Cricket was plagued by a difficult question for 30 years until the Duckworth-Lewis method provided an elegant solution which provides a great case study for would be model-builders.
Cricket has a lot of idiosyncrasies that endear the sport to its legion of fans,but equally confuse a first-time spectator. From field positions with names like ‘Silly Mid Off’ to stopping for ‘Tea’ and variations in format producing matches varying length from half a day to up to five, the game is difficult for a newcomer to access.
Test cricket – the sport’s oldest and purest form – follows a four innings format that can last up to five days; if the four innings aren’t completed – for example, due to weather interruption – the game is considered a draw. This may not seem fair in many circumstances, but that is the rule and game strategy has developed to account for it
As cricket has looked to broaden its interest, shorter formats with a focus on taking the game to conclusion (much better for fans and bettors) have become increasingly important. The Limited Overs format – literally the number of overs each team bats for is fixed at either 20 or 50 – have certainly became more popular, condensing action into a single day.
Cricket’s big question
Limited Overs cricket – in conjunction with the famous British weather – produced a conundrum that lasted 30 years, before being eventually solved by Frank Duckworth – a mathematical scientist working for the Atomic industry – and Tony Lewis – a lecturer in Quantitative Research Methods.
The question was how to calculate a fair target score in the face of interruptions in player due to rain or bad light. This is essentially predicting what the chasing team should be expected to score under equal conditions, which is the kind of question bettors spend their time trying to model in other contexts.
Here is an example of the question that needed solving:
Limited Overs Match – 50 Overs
Team A completes 50 overs, scoring 240 runs;
Team B bats for only 20 overs scoring 96 runs for the loss of 4 wickets
It rains, leaving time for only 10 more Overs.
What is the fair target for Team B to chase with the remaining 10 overs?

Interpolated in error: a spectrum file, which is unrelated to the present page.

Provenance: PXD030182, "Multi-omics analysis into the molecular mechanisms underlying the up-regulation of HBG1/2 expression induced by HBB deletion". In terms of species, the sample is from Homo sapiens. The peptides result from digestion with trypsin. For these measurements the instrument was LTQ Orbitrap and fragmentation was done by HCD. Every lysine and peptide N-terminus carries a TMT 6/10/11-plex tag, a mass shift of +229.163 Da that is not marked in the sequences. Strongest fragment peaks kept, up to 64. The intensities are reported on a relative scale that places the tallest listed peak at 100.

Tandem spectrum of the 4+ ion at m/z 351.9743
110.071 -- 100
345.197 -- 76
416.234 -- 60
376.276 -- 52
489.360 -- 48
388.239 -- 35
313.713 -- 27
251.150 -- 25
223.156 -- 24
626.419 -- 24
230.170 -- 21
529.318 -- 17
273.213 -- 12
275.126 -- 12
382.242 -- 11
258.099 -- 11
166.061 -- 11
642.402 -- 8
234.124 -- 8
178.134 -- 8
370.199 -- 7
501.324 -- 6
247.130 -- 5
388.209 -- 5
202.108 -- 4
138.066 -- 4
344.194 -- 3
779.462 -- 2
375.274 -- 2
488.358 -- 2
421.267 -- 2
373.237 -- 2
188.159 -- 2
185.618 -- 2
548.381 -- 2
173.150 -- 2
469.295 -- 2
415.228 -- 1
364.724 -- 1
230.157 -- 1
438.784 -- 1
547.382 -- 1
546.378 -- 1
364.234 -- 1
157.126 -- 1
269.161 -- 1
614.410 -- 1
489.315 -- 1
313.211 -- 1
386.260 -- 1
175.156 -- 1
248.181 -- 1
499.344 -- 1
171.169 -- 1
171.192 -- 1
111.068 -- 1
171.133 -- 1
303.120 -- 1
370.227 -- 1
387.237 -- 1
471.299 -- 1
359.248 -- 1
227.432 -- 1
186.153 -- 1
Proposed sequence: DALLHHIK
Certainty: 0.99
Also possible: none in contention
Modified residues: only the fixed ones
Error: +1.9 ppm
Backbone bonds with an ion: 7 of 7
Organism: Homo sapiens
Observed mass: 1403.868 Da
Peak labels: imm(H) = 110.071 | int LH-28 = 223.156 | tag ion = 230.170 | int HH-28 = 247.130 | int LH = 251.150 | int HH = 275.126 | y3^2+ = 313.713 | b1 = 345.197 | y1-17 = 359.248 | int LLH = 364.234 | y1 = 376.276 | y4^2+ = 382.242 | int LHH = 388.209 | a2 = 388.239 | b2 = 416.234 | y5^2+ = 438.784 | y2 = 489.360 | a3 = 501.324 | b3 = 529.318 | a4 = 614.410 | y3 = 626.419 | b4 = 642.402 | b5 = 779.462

Starting with a hypothesis
When you build a model you start with a hypothesis. The initial hypothesis cricket applied – and one which on the face of it appears the most logical – was to apply a simple pro-rata calculation.
Team A scored runs at 240 in their full allocation of 50 overs, so if they had only faced 30 overs (60%) – what Team B is now limited to – this would suggest a target score of 240*0.6=144.
Testing your hypothesis – a lot
Unfortunately, the pro-rata approach produced skewed results as it is far easier to score 144 runs from 30 overs than 240 from 50 because you are less likely to run out of wickets in the shorter period. This was proven by testing the hypothesis – looking back at the huge history of completed games and seeing if the logic worked. However there was evidence that the pro-rata approach didn’t
Basing your handicapping on a flawed logic is a common problem that experienced bettors will recognise, which is of course why models need testing and constant revision.
With pro-rata discarded a more sophisticated approach was then applied using the runs scored in the 25 most productive Overs in Team A’s Innings and extrapolating the target; but this also led to issues, as in cases where the interruption was relatively brief the target score was unaffected. One of the most famous being in the 1992 World Cup when South Africa required 22 from 13 deliveries, but rain reduced this to 21 runs off a single ball1.
After pouring over historical data, the stroke of genius that came from Duckworth and Lewis was considering wickets and runs together as a measureable resource so that an adjusted fair target – also known as the Par Score – can be reached and adjusted across all circumstances.
Here is the basic Duckworth-Lewis formula:
Team B’s target score:
Team A’s score x Team B’s Resource²
Team B’s resource:
(Starting Resources – Resources Used + Resources Remaining)
We can then apply this formula to the question above.
Team B’s target score:
240 x 66.7% (100% – 61.6% + 28.3%2) = 160.1
As Team B have already scored 96 runs they need to score another 65.1 runs to win.
The D/L approach produces a target that is 17 runs higher than pro-rata, illustrating how our intuition – which immediately suggested the pro-rata solution – can produce quick assessments that are often ill-suited to probabilistic reasoning. It is easy to think you have an effective model, but very hard to actually build (and demonstrate) a robust model.
Minimum data & robustness
One key component of building an effective model is knowing the minimum amount of data that is required to make the output valid. This is true of D/L which requires a minimum number of overs to have been faced to apply. For 50-over matches, each team must face at least 20 overs for the result to be valid. For Twenty20 games each side must face at least five overs.3
Given the huge amount of available dataDuckworth and Lewis were able to backfit and test their model, with each additional limited overs game adding to the database of results and thereby strengthening its accuracy.
Models should also be robust enough to work in different contexts so long as the underlying systems are the same. In the case of cricket this means so long as the same rules apply, D/L should work anywhere in the world – it does. This should be true of any model, though often back-fitting is used to reverse engineer the logic.
Predicting the future
The reason that this whole story is relevant for bettors is that the question Duckworth and Lewis faced is the same challenge that handicappers face – how to predict the future. The question cricket has tried solving was much more complex than was initially appreciated and many still argue that D/L has limitations.